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Stories inside and outside traditional beats: narrative nods in the winter issue of Nieman Reports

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One of our sister sites, Nieman Reports, has just posted its latest issue, “The Beat Goes On.” You can take a gander at the issue in its entirety, but we thought we’d include some highlights for those of you with a particular interest in narrative.

In “Modern-Day Slavery: A Necessary Beat – with Different Challenges,” E. Benjamin Skinner offers a well-written account of reporting on the sex trafficking beat, weighing storytelling with ethics, action, and the needs of his subjects. Melanie Hamman’s “Visual Stories of Human Trafficking’s Victims,” a partner piece to Skinner’s, discusses visual documentary of criminal, exploitative activity, and wounded subjects. “Merely by retelling her story,” Hamman writes, “a victim can be retraumatized, severely complicating her recovery.”

Storyboard contributor (and longtime narrative journalist) Beth Macy offers a sample of the kinds of stories she balances on the family beat at The Roanoke Times and how that beat has changed in her many years there. Looking to the future, Macy says that when it comes to stories, “If we tell them well, it won’t matter what medium we use. They can be our saving grace.”

Very different opinions emerge about new media’s effect on the sports beat, including storytelling in sports. Former Wall Street Journal tech columnist Jason Fry discusses sportswriting as a blogger and ponders what’s most important in reporting. Lindsay Jones, who covers the Broncos for The Denver Post, explains how Twitter works for her. But in excerpts from the 2010 Red Smith Lecture on Journalism at the University of Notre Dame, sportswriter Frank Deford (a senior contributing writer with Sports Illustrated and commentator for NPR) worries about what the digital revolution has done to sportswriting:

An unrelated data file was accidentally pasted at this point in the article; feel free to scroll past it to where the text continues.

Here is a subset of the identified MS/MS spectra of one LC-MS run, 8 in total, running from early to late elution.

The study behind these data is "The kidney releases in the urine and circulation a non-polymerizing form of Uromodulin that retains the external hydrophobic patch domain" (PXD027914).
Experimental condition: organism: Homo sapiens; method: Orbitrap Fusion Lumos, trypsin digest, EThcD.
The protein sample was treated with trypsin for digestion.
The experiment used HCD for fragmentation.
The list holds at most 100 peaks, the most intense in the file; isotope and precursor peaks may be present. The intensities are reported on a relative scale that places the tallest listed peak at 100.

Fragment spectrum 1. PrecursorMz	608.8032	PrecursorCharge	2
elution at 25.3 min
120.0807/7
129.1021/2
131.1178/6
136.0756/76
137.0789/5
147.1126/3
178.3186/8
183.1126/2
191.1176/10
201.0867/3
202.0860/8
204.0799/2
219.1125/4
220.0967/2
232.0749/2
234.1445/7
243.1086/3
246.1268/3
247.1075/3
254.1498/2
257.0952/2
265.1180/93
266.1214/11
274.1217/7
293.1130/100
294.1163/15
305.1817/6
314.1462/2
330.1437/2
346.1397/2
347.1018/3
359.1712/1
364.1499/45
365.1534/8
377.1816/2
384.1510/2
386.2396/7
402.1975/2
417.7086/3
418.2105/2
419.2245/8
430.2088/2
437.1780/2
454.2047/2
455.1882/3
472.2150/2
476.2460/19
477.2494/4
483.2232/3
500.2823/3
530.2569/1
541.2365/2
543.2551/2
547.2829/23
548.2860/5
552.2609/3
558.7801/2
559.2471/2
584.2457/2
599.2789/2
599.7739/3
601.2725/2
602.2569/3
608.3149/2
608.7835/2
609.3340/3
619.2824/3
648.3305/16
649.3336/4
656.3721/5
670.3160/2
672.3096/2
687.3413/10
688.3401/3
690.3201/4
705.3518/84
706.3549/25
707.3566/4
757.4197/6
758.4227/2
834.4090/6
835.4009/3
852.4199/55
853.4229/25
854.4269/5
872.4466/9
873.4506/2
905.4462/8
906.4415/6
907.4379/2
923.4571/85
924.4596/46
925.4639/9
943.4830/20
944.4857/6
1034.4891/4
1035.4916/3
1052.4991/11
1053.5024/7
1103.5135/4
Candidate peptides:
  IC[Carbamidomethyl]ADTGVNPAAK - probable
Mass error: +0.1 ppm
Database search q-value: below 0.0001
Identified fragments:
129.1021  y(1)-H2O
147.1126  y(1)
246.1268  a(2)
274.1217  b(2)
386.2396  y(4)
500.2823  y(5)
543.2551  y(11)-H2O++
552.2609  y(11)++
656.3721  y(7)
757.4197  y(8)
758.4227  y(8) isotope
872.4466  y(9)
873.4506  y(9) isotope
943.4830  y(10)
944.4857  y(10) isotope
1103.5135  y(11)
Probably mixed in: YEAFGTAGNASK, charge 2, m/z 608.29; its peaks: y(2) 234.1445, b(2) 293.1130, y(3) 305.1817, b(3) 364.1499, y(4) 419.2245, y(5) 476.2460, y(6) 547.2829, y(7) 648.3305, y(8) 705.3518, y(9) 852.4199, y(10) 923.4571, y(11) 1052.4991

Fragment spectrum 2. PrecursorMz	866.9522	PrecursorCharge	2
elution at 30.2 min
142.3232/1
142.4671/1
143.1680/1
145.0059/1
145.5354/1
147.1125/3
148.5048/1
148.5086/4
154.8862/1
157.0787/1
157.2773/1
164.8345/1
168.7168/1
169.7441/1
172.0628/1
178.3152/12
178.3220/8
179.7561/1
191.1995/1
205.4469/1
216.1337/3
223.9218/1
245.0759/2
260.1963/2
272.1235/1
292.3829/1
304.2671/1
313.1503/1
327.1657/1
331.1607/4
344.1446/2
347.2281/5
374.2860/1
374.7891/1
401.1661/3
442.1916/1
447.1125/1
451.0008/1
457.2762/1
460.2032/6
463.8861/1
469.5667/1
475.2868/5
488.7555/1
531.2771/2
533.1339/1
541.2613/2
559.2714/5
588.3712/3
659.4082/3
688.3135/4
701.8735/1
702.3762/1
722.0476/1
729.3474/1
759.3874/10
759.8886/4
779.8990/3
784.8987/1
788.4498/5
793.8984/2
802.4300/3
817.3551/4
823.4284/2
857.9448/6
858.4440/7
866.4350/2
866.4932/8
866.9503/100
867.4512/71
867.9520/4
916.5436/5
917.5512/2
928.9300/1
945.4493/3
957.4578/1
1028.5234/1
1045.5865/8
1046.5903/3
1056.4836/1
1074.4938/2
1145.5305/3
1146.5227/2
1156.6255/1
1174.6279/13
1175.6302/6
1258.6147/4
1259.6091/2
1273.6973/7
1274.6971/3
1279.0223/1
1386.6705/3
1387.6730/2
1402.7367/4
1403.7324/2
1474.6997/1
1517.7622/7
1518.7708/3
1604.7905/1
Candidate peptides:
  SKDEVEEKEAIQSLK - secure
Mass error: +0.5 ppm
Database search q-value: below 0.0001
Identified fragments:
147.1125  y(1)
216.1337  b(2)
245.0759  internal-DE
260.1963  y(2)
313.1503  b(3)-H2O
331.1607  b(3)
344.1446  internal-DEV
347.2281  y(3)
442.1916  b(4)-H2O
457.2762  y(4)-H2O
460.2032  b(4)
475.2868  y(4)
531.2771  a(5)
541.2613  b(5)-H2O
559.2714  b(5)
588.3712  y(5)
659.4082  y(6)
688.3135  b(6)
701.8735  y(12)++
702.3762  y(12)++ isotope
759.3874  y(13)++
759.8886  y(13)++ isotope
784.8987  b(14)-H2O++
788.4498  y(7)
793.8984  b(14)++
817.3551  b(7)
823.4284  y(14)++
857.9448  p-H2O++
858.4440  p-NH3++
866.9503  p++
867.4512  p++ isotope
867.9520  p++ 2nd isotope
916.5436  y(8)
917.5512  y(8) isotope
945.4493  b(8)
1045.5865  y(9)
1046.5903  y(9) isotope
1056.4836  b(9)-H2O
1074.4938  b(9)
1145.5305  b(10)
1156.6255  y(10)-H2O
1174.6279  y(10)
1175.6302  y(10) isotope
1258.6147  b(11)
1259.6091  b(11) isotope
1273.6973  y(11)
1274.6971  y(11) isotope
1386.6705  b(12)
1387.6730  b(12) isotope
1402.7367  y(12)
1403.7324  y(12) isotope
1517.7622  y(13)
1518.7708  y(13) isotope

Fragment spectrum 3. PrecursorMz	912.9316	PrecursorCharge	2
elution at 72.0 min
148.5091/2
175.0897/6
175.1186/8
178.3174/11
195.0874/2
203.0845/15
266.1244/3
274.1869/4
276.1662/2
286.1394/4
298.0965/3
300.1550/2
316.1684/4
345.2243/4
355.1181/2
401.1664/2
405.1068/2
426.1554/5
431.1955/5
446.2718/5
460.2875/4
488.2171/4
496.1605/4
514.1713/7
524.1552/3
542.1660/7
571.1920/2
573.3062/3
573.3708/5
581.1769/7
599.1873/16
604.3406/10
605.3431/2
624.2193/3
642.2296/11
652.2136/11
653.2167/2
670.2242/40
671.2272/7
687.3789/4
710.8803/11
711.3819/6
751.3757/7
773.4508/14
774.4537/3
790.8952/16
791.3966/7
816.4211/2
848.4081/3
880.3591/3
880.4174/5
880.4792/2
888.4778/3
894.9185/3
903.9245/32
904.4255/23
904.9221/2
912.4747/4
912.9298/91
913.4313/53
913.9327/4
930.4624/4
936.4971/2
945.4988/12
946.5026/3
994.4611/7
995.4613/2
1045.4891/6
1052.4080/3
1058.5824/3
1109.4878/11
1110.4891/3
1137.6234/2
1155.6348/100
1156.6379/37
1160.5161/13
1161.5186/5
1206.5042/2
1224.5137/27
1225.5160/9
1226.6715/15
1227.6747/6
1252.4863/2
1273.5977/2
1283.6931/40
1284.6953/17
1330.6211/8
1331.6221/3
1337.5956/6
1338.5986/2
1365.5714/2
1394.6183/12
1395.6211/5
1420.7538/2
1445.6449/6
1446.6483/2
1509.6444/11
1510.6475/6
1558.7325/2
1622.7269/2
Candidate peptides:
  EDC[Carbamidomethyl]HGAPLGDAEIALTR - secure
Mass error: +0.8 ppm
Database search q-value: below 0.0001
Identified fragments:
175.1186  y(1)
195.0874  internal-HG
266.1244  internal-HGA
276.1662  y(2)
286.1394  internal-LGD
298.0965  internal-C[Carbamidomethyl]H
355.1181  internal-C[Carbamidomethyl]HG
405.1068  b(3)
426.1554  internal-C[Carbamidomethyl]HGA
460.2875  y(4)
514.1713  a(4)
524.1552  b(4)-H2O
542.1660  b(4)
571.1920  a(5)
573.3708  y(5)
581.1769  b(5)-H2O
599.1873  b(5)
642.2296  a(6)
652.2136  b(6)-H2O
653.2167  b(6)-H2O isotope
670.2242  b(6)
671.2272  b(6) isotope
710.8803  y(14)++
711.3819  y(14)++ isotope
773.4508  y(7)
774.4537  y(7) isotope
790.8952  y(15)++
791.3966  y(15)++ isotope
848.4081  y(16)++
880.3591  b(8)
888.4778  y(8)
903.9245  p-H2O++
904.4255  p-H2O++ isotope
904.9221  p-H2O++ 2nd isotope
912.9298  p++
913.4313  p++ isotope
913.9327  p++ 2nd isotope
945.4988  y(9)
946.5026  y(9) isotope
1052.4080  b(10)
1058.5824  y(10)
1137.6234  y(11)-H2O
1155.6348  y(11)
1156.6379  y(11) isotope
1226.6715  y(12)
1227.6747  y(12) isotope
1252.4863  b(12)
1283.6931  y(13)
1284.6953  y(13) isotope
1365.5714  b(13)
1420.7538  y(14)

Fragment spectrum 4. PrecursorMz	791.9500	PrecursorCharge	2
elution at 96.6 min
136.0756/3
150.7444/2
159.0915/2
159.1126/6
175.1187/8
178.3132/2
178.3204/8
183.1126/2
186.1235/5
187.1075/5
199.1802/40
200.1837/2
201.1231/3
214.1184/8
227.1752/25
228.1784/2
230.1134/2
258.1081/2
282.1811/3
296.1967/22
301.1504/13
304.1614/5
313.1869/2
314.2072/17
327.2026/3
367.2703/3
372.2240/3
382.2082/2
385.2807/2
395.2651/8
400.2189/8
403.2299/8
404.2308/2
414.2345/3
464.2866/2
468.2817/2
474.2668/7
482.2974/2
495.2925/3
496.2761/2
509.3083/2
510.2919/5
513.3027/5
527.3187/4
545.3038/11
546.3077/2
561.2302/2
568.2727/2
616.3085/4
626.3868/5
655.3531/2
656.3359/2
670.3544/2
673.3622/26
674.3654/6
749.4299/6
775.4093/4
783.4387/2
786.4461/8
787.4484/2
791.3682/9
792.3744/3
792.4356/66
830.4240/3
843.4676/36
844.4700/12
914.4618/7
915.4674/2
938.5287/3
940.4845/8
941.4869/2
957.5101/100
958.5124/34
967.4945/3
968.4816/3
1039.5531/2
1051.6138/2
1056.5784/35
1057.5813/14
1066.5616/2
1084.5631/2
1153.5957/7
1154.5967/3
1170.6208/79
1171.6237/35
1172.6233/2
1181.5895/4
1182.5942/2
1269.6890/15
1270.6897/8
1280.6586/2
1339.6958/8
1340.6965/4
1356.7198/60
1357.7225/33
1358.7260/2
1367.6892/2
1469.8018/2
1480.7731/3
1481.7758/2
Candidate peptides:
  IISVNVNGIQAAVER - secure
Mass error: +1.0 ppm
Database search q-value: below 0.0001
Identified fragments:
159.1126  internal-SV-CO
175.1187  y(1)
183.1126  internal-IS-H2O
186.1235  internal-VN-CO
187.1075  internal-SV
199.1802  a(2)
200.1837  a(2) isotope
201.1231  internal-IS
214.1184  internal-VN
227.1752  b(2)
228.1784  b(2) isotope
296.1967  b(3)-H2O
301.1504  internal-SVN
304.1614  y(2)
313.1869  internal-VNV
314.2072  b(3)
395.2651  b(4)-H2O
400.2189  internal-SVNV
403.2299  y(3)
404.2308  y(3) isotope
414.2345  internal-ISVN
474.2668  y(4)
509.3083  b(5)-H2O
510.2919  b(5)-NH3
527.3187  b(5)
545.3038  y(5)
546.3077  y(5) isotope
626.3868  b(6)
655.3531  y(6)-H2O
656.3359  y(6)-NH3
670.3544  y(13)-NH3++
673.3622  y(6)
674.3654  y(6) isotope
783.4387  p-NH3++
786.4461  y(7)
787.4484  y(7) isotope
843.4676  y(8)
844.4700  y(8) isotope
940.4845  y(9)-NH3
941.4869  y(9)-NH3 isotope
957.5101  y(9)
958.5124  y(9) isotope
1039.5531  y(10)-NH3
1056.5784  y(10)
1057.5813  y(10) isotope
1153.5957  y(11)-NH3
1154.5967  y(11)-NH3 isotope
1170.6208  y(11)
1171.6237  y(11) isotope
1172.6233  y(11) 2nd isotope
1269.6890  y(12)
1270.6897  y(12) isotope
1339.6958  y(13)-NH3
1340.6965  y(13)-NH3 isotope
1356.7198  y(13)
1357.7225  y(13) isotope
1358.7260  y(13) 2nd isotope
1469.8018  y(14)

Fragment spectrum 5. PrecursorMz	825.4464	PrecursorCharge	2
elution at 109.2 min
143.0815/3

“The Internet – or to be kind, the influence of the Internet – is reducing the amount of storytelling in sports journalism … the story – which was always the best of sportswriting, what sports gave so sweetly to us writers – the sports story is the victim. Sportswriting remains so popular – one word. Sports stories – two words, are disappearing.”

Gay Talese might well agree. In an excerpt from an October talk in Boston celebrating the release of “The Silent Season of a Hero: the Sports Writing of Gay Talese,” he answered a question from the audience by saying that reporters are behind their laptops too much. Arguing for being present with subjects and occasionally unplugging, Talese said, “Sometimes I think reporters should waste some time. Good journalism is wasting time.”

The winter issue includes many other stories, from reviews of books about the status of women journalists and the work of legendary writers to a look at whether news organizations have some obligation to tell stories whose audience size may not sustain the resources required to report them. See the full roster here.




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